This studio was situated at intersection of  cybernetics and architecture, questioning the possibilities that cybernetics brings to architecture – what it might mean to have the capability of a responsive and moveable environment. The innovative and performative aspects of architectural design together with basics of robotics and mechatronics were examined first as part of design research phase, with the review of the relevant precedents and design problems following. The ambition of both design problems set (PS) is in attempt to understand and integrate application of robotics, kinetics and mechatronics to architectural design.

Critical nature of the studio

The impact of IT revolution on design practice and its education is now massive due to exponential growth of networks.  It is also due to proliferation of computer aided design in problem modeling and simulation, numerically controlled design fabrication, algorithmic design and now emergence of  the responsive, performative architecture informed by mechatronics and robotics. ROBOstudio reflects the importance of those trends in contemporary design.

Today design can be seen as verb, or action by a system that causes change to its environment, or that can modify itself via information feedback. Clearly architecture need not be static, as it can adapt to the new conditions and the performative feedback loop relationship is its essential aspect.

The problem based interdisciplinary learning environment of the virtual design studio is dedicated to the development of ROBOstudio content, publishing precedents, research, preliminary designs.  ROBO studio is project-based course offered in consultation with an engineering course dealing with Mechatronics and Kinetic Structures. The initial goal was to bring together students of architecture and engineering to explore the possible application of robotics, mechatronics and kinetic structures to architectural projects.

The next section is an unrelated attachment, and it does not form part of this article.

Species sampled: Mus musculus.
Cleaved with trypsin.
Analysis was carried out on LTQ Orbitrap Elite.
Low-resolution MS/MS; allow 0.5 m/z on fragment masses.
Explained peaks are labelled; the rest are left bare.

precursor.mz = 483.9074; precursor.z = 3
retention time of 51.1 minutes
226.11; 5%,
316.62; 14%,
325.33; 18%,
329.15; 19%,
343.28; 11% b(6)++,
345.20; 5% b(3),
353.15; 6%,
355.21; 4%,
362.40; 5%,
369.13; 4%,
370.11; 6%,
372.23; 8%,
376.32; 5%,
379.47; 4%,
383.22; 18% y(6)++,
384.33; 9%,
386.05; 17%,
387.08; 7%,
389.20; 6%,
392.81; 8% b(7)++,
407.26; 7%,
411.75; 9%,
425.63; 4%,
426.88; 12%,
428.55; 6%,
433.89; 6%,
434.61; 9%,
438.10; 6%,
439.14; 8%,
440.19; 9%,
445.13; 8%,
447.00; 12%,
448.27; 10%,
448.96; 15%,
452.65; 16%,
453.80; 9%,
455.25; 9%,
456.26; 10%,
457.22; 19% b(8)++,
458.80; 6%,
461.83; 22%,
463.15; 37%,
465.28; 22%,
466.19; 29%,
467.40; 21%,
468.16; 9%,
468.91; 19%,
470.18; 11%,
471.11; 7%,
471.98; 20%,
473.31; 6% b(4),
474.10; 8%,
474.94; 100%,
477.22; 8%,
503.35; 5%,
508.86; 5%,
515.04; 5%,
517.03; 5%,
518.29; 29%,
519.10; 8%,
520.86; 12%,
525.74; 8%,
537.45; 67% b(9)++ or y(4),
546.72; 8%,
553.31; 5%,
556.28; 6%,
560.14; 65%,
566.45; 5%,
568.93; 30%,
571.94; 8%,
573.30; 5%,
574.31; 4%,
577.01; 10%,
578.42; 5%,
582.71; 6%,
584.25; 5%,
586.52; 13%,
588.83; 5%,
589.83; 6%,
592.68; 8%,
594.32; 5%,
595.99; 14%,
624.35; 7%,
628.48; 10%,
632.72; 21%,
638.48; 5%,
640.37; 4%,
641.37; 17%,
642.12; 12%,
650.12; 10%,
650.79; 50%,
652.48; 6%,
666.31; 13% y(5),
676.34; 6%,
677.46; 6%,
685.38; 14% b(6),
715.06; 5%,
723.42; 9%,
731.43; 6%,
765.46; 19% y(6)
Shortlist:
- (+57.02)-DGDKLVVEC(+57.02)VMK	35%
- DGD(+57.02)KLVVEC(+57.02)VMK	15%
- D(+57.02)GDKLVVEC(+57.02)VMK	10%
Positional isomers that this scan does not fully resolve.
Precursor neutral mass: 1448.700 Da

The students researched case studies of applications and advanced technologies in the initial part of the course, followed by the developing and conducting design experiments. The key  question asked is:  How can architecture benefit from using movable elements controlled by sensors? The project work ranged from problem-solving to highly speculative in nature, and emphasize a combination of digital as well as physical aspects.


This studio targeted applications of mechatronics in extended health facilities.  There are many applications for responsive environments in extended care facilities for clients who have difficulty with mobility and completing daily tasks themselves.  Mechatronic applications to these facilities can give these clients a degree of autonomy that might not otherwise be possible, and improve the quality of life of both the clients and the caregivers to be able to perform tasks themselves without relying on staff members to assist them for many of their regular tasks in their homes. The studio started with a research component – researching relevant precedents and case studies in the fields of architecture and mechatronics.  The next phase was an introductory project which speculates on design applications to a specific aspect of the facility. The third phase was a more detailed project which demonstrates innovative architectural applications and how the control system/mechatronic system might work. Work was done in teams with architects and engineers working together. 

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